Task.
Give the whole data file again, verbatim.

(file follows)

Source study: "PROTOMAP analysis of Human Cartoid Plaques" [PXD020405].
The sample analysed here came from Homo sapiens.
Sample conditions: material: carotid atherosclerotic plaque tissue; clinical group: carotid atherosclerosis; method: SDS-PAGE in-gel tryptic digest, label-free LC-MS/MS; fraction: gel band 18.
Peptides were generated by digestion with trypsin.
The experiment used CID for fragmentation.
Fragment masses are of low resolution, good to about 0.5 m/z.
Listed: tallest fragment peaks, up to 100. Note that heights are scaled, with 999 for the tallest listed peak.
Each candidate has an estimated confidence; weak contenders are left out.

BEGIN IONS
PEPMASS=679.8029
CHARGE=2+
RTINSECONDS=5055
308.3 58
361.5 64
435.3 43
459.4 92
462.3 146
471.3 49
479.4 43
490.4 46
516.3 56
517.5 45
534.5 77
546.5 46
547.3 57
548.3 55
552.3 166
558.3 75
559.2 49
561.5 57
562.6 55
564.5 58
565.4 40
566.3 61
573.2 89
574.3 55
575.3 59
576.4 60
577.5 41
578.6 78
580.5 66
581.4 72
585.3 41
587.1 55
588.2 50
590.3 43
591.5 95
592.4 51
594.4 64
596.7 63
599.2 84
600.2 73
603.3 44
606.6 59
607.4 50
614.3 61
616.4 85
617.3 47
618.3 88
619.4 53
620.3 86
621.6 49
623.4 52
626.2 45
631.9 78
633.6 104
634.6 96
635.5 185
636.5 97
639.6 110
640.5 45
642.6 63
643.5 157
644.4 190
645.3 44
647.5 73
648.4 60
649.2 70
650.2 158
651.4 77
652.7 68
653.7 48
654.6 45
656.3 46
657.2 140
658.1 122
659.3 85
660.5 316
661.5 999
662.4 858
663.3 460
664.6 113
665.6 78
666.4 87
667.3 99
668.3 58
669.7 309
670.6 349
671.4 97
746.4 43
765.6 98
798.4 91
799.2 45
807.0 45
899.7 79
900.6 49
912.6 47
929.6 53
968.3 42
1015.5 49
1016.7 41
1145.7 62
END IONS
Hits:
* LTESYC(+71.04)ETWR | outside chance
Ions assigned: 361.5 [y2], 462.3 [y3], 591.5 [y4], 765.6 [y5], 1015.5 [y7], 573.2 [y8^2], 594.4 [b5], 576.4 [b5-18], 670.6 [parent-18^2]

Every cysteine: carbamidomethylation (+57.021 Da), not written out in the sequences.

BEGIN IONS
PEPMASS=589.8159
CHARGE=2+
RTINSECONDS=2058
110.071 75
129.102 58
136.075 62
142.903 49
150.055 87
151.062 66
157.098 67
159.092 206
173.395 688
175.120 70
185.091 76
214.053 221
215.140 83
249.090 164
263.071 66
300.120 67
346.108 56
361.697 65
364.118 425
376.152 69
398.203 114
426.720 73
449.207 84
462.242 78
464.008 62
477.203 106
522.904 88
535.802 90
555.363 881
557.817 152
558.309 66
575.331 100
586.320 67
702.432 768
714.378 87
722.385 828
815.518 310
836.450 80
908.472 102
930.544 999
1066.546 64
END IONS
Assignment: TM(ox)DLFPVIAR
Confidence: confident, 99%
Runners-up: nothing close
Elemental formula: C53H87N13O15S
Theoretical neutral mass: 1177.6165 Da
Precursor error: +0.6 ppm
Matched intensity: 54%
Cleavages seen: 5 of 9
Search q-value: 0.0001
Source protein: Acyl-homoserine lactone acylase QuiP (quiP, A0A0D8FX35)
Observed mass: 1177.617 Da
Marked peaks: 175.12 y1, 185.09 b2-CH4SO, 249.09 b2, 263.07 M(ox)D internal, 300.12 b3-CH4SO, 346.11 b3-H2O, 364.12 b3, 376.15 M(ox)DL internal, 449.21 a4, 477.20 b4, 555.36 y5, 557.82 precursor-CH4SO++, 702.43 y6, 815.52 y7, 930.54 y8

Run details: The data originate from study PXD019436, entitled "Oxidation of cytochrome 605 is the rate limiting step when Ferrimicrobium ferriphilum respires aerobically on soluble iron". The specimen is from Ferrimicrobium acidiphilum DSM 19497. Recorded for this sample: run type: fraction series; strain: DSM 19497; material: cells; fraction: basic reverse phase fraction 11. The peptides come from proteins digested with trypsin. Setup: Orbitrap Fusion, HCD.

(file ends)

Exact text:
Source study: "PROTOMAP analysis of Human Cartoid Plaques" [PXD020405].
The sample analysed here came from Homo sapiens.
Sample conditions: material: carotid atherosclerotic plaque tissue; clinical group: carotid atherosclerosis; method: SDS-PAGE in-gel tryptic digest, label-free LC-MS/MS; fraction: gel band 18.
Peptides were generated by digestion with trypsin.
The experiment used CID for fragmentation.
Fragment masses are of low resolution, good to about 0.5 m/z.
Listed: tallest fragment peaks, up to 100. Note that heights are scaled, with 999 for the tallest listed peak.
Each candidate has an estimated confidence; weak contenders are left out.

BEGIN IONS
PEPMASS=679.8029
CHARGE=2+
RTINSECONDS=5055
308.3 58
361.5 64
435.3 43
459.4 92
462.3 146
471.3 49
479.4 43
490.4 46
516.3 56
517.5 45
534.5 77
546.5 46
547.3 57
548.3 55
552.3 166
558.3 75
559.2 49
561.5 57
562.6 55
564.5 58
565.4 40
566.3 61
573.2 89
574.3 55
575.3 59
576.4 60
577.5 41
578.6 78
580.5 66
581.4 72
585.3 41
587.1 55
588.2 50
590.3 43
591.5 95
592.4 51
594.4 64
596.7 63
599.2 84
600.2 73
603.3 44
606.6 59
607.4 50
614.3 61
616.4 85
617.3 47
618.3 88
619.4 53
620.3 86
621.6 49
623.4 52
626.2 45
631.9 78
633.6 104
634.6 96
635.5 185
636.5 97
639.6 110
640.5 45
642.6 63
643.5 157
644.4 190
645.3 44
647.5 73
648.4 60
649.2 70
650.2 158
651.4 77
652.7 68
653.7 48
654.6 45
656.3 46
657.2 140
658.1 122
659.3 85
660.5 316
661.5 999
662.4 858
663.3 460
664.6 113
665.6 78
666.4 87
667.3 99
668.3 58
669.7 309
670.6 349
671.4 97
746.4 43
765.6 98
798.4 91
799.2 45
807.0 45
899.7 79
900.6 49
912.6 47
929.6 53
968.3 42
1015.5 49
1016.7 41
1145.7 62
END IONS
Hits:
* LTESYC(+71.04)ETWR | outside chance
Ions assigned: 361.5 [y2], 462.3 [y3], 591.5 [y4], 765.6 [y5], 1015.5 [y7], 573.2 [y8^2], 594.4 [b5], 576.4 [b5-18], 670.6 [parent-18^2]

Every cysteine: carbamidomethylation (+57.021 Da), not written out in the sequences.

BEGIN IONS
PEPMASS=589.8159
CHARGE=2+
RTINSECONDS=2058
110.071 75
129.102 58
136.075 62
142.903 49
150.055 87
151.062 66
157.098 67
159.092 206
173.395 688
175.120 70
185.091 76
214.053 221
215.140 83
249.090 164
263.071 66
300.120 67
346.108 56
361.697 65
364.118 425
376.152 69
398.203 114
426.720 73
449.207 84
462.242 78
464.008 62
477.203 106
522.904 88
535.802 90
555.363 881
557.817 152
558.309 66
575.331 100
586.320 67
702.432 768
714.378 87
722.385 828
815.518 310
836.450 80
908.472 102
930.544 999
1066.546 64
END IONS
Assignment: TM(ox)DLFPVIAR
Confidence: confident, 99%
Runners-up: nothing close
Elemental formula: C53H87N13O15S
Theoretical neutral mass: 1177.6165 Da
Precursor error: +0.6 ppm
Matched intensity: 54%
Cleavages seen: 5 of 9
Search q-value: 0.0001
Source protein: Acyl-homoserine lactone acylase QuiP (quiP, A0A0D8FX35)
Observed mass: 1177.617 Da
Marked peaks: 175.12 y1, 185.09 b2-CH4SO, 249.09 b2, 263.07 M(ox)D internal, 300.12 b3-CH4SO, 346.11 b3-H2O, 364.12 b3, 376.15 M(ox)DL internal, 449.21 a4, 477.20 b4, 555.36 y5, 557.82 precursor-CH4SO++, 702.43 y6, 815.52 y7, 930.54 y8

Run details: The data originate from study PXD019436, entitled "Oxidation of cytochrome 605 is the rate limiting step when Ferrimicrobium ferriphilum respires aerobically on soluble iron". The specimen is from Ferrimicrobium acidiphilum DSM 19497. Recorded for this sample: run type: fraction series; strain: DSM 19497; material: cells; fraction: basic reverse phase fraction 11. The peptides come from proteins digested with trypsin. Setup: Orbitrap Fusion, HCD.